BOSTON -- The days of the Red Sox placing a heavy priority on college players in the First-Year Player Draft are clearly over.
With pick No. 33 on Thursday, Boston took high school right-hander Michael Kopech as their compensation pick from the Yankees for losing Jacoby Ellsbury as a free agent.
The selection was on the heels of the Red Sox taking high school infielder Michael Chavis with their first-round selection (26th overall).
"We take the best player on the board," said director of amateur scouting Amiel Sawdaye. "If the two best players are a high school pitcher and a high school middle infielder, then that's who we're going to take. We're not looking to diversify or draft for need. It so happened those were the next two players. Those were players we're very excited about, have a lot of conviction on, scouted for a long time, had a lot of history with. That's kind of how it shook out."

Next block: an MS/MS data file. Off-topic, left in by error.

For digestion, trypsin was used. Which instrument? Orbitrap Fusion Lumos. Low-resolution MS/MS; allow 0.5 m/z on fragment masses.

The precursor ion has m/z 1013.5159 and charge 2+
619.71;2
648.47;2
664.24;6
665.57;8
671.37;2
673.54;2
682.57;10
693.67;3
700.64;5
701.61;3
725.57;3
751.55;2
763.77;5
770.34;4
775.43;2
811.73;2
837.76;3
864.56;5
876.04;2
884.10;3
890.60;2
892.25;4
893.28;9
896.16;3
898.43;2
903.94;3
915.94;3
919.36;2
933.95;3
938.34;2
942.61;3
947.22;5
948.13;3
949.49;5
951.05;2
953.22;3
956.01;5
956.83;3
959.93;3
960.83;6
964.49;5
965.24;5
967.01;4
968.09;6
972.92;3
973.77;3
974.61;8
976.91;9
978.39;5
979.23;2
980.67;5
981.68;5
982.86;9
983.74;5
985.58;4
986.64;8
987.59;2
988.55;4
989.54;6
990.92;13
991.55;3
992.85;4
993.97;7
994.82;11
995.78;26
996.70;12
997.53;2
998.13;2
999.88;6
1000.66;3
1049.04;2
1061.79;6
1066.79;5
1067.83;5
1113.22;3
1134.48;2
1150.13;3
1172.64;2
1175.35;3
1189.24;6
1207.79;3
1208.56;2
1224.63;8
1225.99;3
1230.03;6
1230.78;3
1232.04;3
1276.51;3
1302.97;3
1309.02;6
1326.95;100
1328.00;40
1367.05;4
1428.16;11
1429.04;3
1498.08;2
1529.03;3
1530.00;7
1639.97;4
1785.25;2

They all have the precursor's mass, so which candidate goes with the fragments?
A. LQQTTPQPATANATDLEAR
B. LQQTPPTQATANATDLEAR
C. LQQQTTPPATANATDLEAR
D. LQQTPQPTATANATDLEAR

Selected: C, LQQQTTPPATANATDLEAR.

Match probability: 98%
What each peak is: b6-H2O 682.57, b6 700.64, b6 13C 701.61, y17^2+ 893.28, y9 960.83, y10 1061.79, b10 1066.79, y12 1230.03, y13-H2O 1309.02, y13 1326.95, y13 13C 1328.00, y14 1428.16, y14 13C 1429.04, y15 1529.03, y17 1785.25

Kopech is a lanky righty (6-foot-4, 195 pounds) out of Mt. Pleasant High School (Texas).
"As far as the mechanics, those of you guys that have seen it, he's got an electric arm," said Sawdaye. "We really like the way he commands his fastball. The delivery kind of reminds a little -- it's got a little Jered Weaver in it."
Kopech's fastball has been clocked mainly in the low 90s, with plenty of room for an increase as he fills into his body.
"We've been scouting this guy for about two years. I think people that saw him in the Under Armour game could see how he commanded his fastball and commanded his secondary pitches," said Sawdaye. "Obviously we're really excited to get him out and watch him develop."
There is also a lot of upside to Kopech's breaking ball, which led to him striking out Alex Jackson, the sixth player taken on Thursday by the Mariners, in a showcase game at Wrigley Field.
In a tweet last night, Kopech tweeted out a picture in which he was embracing his dad after getting selected, and provided the caption, "Greatest moment of my life."
Kopech has a commitment to the University of Arizona.
Ian Browne is a reporter for MLB.com. Read his blog, Brownie Points, and follow him on Twitter @IanMBrowne.